Q&A with the Spierigs

1 September 2003

Peter and Michael Spierig are twins, so they finish each others' sentences; they're also on the verge of worldwide stardom, so their reserved manner is initially disarming. Undaunted, I decide to get right down to business and ask them about their film Undead – a zombie film that's about to be released both domestically and overseas. …

DP: Do you read poetry?

PS/MS: Umm, not regularly. I have. Certainly in the past – we've been reading Edgar Allen Poe, that's something we have read certain things from fairly recently I suppose – Poe's good to read if you're trying to research isolated fucked up characters –

DP: Can you point to any specific influence on the film?

PS/MS: Well there's certainly films obviously – horror films. Especially early Peter Jackson and Sam Raimi – Night of the Living Dead would have to be one of our favourites.

DP: What is it that draws you to those films?

PS/MS: When we saw these films we were very young, and these were the sorts of films you weren't supposed to go and see – so that's what initially drew us to them. Horror films are just a great escape and at times they're incredibly shocking – I think we're drawn more to the humour side of it though. We definitely like visual humour – we call it 'splatstick'. Undead is extremely violent but it's no more violent than a Roadrunner cartoon. You can drop an anvil on the coyote and he'll still be all right; you can do that to a zombie too.

DP: Can you nominate your favourite means of disposal of a zombie in the film?

PS/MS: My 'favourite disposal of a zombie' is the shovel in the head, I think – Yeah I'd agree with that one.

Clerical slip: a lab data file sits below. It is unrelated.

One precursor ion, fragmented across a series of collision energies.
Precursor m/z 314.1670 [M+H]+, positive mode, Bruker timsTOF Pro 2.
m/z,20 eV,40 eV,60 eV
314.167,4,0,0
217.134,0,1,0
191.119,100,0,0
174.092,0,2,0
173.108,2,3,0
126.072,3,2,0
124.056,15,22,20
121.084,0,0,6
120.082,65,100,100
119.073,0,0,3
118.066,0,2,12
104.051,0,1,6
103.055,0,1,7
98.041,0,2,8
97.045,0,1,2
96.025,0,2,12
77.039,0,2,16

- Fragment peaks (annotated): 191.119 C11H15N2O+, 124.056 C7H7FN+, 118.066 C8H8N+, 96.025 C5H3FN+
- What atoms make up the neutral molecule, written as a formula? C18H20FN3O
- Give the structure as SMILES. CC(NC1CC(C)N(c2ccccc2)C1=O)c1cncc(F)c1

DP: What do you make your blood out of?

PS/MS: It was a combination of food colouring, corn syrup, chocolate sauce, and then sometimes when we wanted chunks we'd put weet bix in there.

DP: Tell me about the accents in the movie – they're very Australian. Was this deliberate?

PS/MS: The worst thing that we could do was to try and make an American film – Peter Jackson's film Braindead paved the way for this type of splatstick horror film and there's thick Kiwi accents in that, and that's what people love about it, so there was no hesitation in actually having it very Australian – There are some characters, specifically the cop, who is an extreme example of an Australian personality, and when we thought about the six people who would carry this movie, they would all have to have very distinct personalities and somebody like that is definitely different to the Marian character [he of the three barrelled shotgun fame – ed.] – I mean, there's never been an Aussie zombie comedy before.

DP: And maybe never again?

PS/MS: Yeah, maybe.

DP: How big a factor was the website in the success of the film?

PS/MS: The Internet has been everything to us up to this point. It cost us $300 to set up the website, then we had 120,000 people download the trailer … The internet if you make genre stuff or stuff where there's an instant fanbase, especially monster movies, it's the best possible promotion.

DP: If you could bring one person back from the dead who would it be?

PS: Stanley Kubrick …

MS: Geez, that's a really tough question; I'm going to agree with him but can I get back to you on that one?

DP: Any chance of a cross-over poetry zombie film? I've got this idea for a zombie film based on Dead Poets Society …

PS/MS: A rip off of that?

DP: … where the students get lured one by one into this cave and then turned into zombies, after which they re-appear in the school, sprouting poetry, talking in Edgar Alan Poe voices … Maybe I shouldn't be telling you this stuff.

PS/MS: We could write like verses in guts or something …

[silence …]

DP: Hmm, maybe not then, hey?

PS/MS: You know we can't use that idea now, coz you'll sue us for it!

Undead opens in cinemas nationally on September 4. Check out the website.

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David Prater

About David Prater

David Prater was Cordite's Managing Editor from 2001 to 2012. His first poetry collection, We Will Disappear, was published by papertiger media in 2007, and Vagabond Press published his chapbook Morgenland in the same year. His poetry has appeared in a wide range of Australian and international journals, and he has performed his work at festivals in Australia, Japan, Bulgaria, Canada, the United States, the Netherlands and Macedonia. He has also undertaken two writers’ residencies in Seoul, Republic of Korea, and has worked extensively as a teacher, editor and researcher. He currently lives in Stockholm, Sweden.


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